If all we had for inital entry ops were Marines all anyone would have to do to stop us is buy a lot of mines and a few diesel electric subs and mine their coast. It would take a major effort to get a path through them and a lot of time would be wasted. And land locked countries wouldnt even have to worry about this. Marines cant reach them. If all we had was one Ranger Regiment all they would have to do is give a AK to every man and woman who could carry one and just mob them, before we had time to airland anyone. If we had only Airborne all anyone would have to do is invest a lot in Russian SAMS- and simply leave them in holes in the ground as the Yugoslavs did a couple years ago. We kept sending the bombers over looking for SAMS and they kept refusing to turn on- which is why AC-130's were never used over Kosovo, when they could of gone a long way to protecting the civilian population from attacks by Security Forces and Serb militia. And we definently wouldnt fly transports over such a site. It is VERY easy to tell the difference between transports and fighters, even if the news media doesnt inform the enemy ahead of time. Then the SAMS would come out all at once and we just wouldnt have enough fighters to protect the transports from them all at once. If anything we dont have enough paratroopers, and even more to the point we dont use the ones we have enough. So many are the times we needed quick reaction forces to respond to a problem, like Rawanda, Kosovo, the current problem in Zimbabwe, the cruse missile attack on bin Laden, but no one wants to use the 82nd. Why? Because the 82nd is tied up as the RDF lead element- and there is no one to replace it in that mission if we actually have to use it. Everyone is terrified that if we use it we won't be able to respond to the "Real War" if it were to break out in the next few weeks. First off, what is the chance of that happening anymore? Second, if it is a problem then get another airborne unit! Either make the 101st parachute capable again, or bring back another unit like the 11th or 17th that is not part of the RDF and can be used purely to serve US National interests. For that matter, what happened to the 173rd Abn. Brigade?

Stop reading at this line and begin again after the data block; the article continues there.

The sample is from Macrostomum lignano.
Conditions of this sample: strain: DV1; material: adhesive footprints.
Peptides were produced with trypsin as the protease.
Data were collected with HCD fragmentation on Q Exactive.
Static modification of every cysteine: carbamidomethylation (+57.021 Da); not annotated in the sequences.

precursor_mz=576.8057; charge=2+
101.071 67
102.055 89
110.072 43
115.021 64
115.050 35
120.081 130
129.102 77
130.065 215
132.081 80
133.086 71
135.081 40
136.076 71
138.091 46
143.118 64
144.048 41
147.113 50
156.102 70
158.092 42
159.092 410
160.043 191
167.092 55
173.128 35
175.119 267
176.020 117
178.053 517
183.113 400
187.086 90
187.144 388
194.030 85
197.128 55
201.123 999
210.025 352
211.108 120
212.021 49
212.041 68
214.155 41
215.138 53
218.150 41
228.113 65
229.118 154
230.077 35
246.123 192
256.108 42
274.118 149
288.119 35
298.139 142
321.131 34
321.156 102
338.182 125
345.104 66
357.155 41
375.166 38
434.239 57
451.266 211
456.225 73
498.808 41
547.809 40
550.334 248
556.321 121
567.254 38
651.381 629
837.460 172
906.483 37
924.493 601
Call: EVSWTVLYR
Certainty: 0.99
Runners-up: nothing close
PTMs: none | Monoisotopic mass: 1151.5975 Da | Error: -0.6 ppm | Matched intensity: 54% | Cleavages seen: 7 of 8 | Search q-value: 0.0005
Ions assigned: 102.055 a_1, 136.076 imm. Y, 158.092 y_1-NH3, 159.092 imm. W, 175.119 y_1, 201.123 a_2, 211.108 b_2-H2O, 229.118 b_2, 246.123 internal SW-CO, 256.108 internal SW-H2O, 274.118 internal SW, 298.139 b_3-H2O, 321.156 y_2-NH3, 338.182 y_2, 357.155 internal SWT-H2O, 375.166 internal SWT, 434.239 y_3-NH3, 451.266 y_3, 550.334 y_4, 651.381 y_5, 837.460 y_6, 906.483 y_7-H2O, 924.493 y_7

Link Posted: 8/26/2001 5:28:05 PM EDT
ArmdLbrl, The SkySoldiers were reactivated within the last year or so in Italy. I beleave the Herd is being formed into a RCT type formation. Strike Hold [%(]
Link Posted: 8/26/2001 6:00:09 PM EDT
[Last Edit: 8/26/2001 6:49:25 PM EDT by ArmdLbrl]
Really? Oh, cool. Take a look at this link:[url]http://www.geocities.com/Pentagon/7963/paratrooper.htm[/url] paying particular attention to the Belgian (1964) and French (1978, 1997) rescue missions in the Congo in the foreign armies section at the bottom of the page. I find it interesting that, in spite of their poor history of loosing wars in general, and the disaster of Diem Ben Phu in particular, the French are still conducting operations with Battalion sized elements that we are unwilling to try with the whole 82nd Airborne. Both times they not only got the vast majority of the civilians out with minimal losses to both civies and paras- but they also savaged the gurillia armies that opposed them. In the 97 op, 2REP not only rescued people and pummled the militas but also got out 2 C130 loads of endangered animals from wildlife research centers around Brazallville! You know we run so many people through Airborne School every year who dont stay with the Regular army past their comitment- but they dont give up jumping, skydiving has become such a popular sport and such... point is why are there no National Guard or Reserve Airborne Divisions? I dont think it would be hard to find ex-Airborne regulars who would be willing to give up the time to stay in the Airborne community, and still be able to undertake a profitable career in civil life.
Link Posted: 8/27/2001 9:02:52 AM EDT